BOOKS ON ARCHITECTURE
|| Androuet du Cerceau, Jacques
|| Second livre d’architectvre...
|| Paris, A. Wechel, 1561
|| Paris, Bensba, Les 1598
||Chimneys, Doors, Fountains, Attic windows, Wells
every great couturier designs a catalogue of accessories to accompany
his collection, Jacques Androuet du Cerceau, in the Second livre,
adorns the "prêt-à-bâtir" of the 1559 Livre
d'architecture with a repertoire of motifs designed to "enrichir
tant le dedans que le dehors d'un chacun édifice" of the
first collection: fireplace facings, dormers, entrances and windows
for the dwelling, fountains, wells and pavilions for the garden, and
for the very far-sighted client, a choice of the most stylish mausoleums.
To this end, du Cerceau brought together models and projects realized
previously; we recognize several drawings for some of them which go
back to the middle of the 1540s. If the book is clearly presented as
a complement to the preceding one, it also allows one to decorate an
already existing building, independently. Thus Jean-Jacques Gloton was
able to see the models for the second floor at Lourmarin in the fireplaces
numbered 19 and 21 in the ENSBA copy.
elements like the entrances and the fireplace facings, classified according
to the five orders, already appear here and there in Serlio's Quarto
libro; but it was not yet a question of a catalogue of embellishments
presented as such. The principle was inspired by a later publication
by Serlio, the Livre extraordinaire (Lyon, 1552), in which
the author proposed fifty models of entrances, all different- just as
Androuet du Cerceau's Livre d'architecture is similar to the
seventh book of the man from Bologna, never published during its author's
elocutio succeeds the inventio of the first book;
the search for embellishments is added to the search for construction
arguments, embellishments which add the indispensable venustas
to the commoditas and to the firmitas of the residence
models without which architecture would be nothing more than masonry.
With this in mind, the approach of the Second livre is essentially
esthetic in nature, in conformity with the canons in place circa 1550,
essentially based on richness, abundance and licence. Constructing these
adornments of the Livre d'architecture would seriously increase
cost projections… Du Cerceau gives himself up to the "fureur
architectique" and to the abundant "fantaisie"
Serlio suggested in the Livre extraordinaire, all the while
staying close to the French practice, particularly for the great very
ornate fireplace facings which remind one of those at Écouen
or Fontainebleau, or in the case of number three here, a fireplace whose
model David Thompson was able to identify as coming from the château
de Madrid in the Bois de Boulogne. On the whole, the decorative elements
make use of the repertoire of the orders very freely, and one can identify
Doric, Ionic and Corinthian fireplaces, dormers and entrances as in
Serlio's Quarto libro. Other elements superpose the orders,
calling on freer motifs, decorations in stucco in the Fontainebleau
style, and very varied anthropomorphic supports, which obviously anticipate
the Œuvre de la diversité des termes by Hugues
Sambin (Lyon, 1572). The freedom and the inventiveness which shows Androuet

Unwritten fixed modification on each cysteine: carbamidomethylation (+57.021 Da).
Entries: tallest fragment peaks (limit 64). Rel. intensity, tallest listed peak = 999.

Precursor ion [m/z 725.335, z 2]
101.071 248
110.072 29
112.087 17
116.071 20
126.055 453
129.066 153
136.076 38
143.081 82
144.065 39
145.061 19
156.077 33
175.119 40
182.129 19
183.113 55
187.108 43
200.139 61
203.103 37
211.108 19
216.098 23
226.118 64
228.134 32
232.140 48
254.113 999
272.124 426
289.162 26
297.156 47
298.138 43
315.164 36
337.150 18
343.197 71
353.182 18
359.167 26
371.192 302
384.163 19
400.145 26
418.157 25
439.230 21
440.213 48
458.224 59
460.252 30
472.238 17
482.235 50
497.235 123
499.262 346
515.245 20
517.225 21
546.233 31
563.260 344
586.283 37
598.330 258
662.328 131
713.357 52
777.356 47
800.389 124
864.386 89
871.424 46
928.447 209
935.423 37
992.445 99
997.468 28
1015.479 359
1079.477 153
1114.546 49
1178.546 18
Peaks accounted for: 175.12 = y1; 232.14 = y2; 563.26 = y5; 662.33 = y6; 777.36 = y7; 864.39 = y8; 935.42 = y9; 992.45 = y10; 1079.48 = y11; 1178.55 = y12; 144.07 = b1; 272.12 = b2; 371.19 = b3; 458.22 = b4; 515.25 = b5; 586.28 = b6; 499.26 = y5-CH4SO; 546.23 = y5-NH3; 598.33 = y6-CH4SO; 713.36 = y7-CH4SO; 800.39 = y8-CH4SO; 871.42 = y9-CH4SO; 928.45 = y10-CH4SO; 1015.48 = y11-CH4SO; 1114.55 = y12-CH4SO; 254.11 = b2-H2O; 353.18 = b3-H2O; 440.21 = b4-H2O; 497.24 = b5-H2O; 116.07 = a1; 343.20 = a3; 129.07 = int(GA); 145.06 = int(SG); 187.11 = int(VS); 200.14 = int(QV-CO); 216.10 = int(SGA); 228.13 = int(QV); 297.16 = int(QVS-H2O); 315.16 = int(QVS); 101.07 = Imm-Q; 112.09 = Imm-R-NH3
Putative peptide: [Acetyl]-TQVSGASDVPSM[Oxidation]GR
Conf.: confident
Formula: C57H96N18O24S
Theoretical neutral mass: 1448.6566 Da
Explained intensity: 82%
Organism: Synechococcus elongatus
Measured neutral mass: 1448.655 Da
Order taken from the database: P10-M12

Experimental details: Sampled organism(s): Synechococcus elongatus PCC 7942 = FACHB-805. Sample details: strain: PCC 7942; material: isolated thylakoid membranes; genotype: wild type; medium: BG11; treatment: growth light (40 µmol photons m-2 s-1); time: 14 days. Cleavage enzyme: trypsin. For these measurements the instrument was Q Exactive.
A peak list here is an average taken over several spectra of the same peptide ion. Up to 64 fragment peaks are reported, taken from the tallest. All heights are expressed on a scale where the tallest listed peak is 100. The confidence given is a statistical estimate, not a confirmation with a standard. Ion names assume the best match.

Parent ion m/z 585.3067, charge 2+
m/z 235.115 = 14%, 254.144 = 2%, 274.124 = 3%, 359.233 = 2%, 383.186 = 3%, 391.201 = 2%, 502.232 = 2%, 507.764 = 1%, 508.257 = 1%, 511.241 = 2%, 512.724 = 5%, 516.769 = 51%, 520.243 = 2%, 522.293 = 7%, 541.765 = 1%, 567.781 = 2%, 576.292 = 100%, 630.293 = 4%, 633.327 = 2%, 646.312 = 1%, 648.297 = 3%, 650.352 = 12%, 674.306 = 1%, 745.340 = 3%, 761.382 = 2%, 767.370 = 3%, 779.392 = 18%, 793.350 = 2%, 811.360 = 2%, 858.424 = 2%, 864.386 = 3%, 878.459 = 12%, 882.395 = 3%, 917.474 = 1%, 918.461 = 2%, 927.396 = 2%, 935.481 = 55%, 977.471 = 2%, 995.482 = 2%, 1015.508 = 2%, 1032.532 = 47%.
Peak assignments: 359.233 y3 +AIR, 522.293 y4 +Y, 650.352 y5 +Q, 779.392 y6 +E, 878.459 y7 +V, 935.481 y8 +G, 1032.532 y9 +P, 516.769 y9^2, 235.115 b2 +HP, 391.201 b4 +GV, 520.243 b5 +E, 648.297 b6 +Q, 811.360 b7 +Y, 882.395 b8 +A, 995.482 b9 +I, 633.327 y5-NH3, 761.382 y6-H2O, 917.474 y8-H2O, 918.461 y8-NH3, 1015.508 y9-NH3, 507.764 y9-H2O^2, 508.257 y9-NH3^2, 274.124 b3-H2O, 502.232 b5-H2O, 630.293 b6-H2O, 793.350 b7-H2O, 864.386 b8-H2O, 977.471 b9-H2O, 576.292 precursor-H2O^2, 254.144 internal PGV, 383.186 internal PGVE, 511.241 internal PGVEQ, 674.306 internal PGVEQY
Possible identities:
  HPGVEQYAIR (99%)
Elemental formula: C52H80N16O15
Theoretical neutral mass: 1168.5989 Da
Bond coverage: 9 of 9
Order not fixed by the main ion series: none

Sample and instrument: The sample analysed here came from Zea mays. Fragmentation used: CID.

du Cerceau in this book were particularly appreciated in northern Europe.
For example, Wendel Dietterlin is clearly inspired by it for some models
of doors and fireplaces in his Architectura von Außtheilung
Symmetria… (Nuremberg, 1598).
original part is the collection of mausoleums. They are all intended
for a very wealthy clientele in their ornamental richness and their
volume. In their conception, the tomb-mausoleums with recumbent and
praying figures even evoke the then-recent royal tombs of Louis XII
and François I at Saint Denis. Here du Cerceau repeats the masterpieces
characterising French funerary sculpture during the 16th century, and
he even anticipates Germaine Pilon's great realizations: the recumbent
figure of tomb number 62 is in exactly the same pose as the statue of
Valentine Balbiani (Paris, Musée du Louvre).
Yves Pauwels (Centre d’études supérieures
de la Renaissance, Tours) – 2004
J. Androuet du Cerceau, Les trois livres d’architecture :
Paris, 1559, 1561, 1582 (facsimile edition), Ridgewood N. J., Gregg
Press Inc., 1965.
J. Androuet du Cerceau, Les plus excellents bastiments de France...,
D. Thomson (ed.), Paris, Sand & Conti, 1988 (Documentary chronology
and general bibliography, pp. 310-316).
F. Boudon, "Les livres d’architecture de Jacques Androuet
du Cerceau", J. Guillaume (ed.), Les traités d’architecture de la
Renaissance, Paris, Picard, 1988, pp. 367-396.
M. Chatenet, "Une nouvelle “cheminée de Castille”
à Madrid en France", Revue de l’Art, 91,
1991, pp. 36-38.
H. von Geymüller, Les Du Cerceau. Leur vie et leur œuvre
d’après les nouvelles recherches, Paris/London, Rouam/Wood & Co, 1887.
J.-J. Gloton, Renaissance et baroque à Aix et en Provence : recherches sur la culture architecturale dans le Midi de la France de la fin du XIe siècle au début du XVIIIe siècle,
Rome, École Française de Rome, Palais Farnèse,
1979, I, p. 103.
D. Thomson, Renaissance Architecture. Critics Patrons Luxury,
Manchester/New York, Manchester UP, 1993.
D. Thomson, "Les trois Livres d’architecture
de Jacques Ier Androuet Du Cerceau, à Paris en 1559, 1561 et
1582", S. Deswarte-Rosa (ed.), Sebastiano Serlio à
Lyon, Architecture et imprimerie Lyon, Mémoire Active, 2004,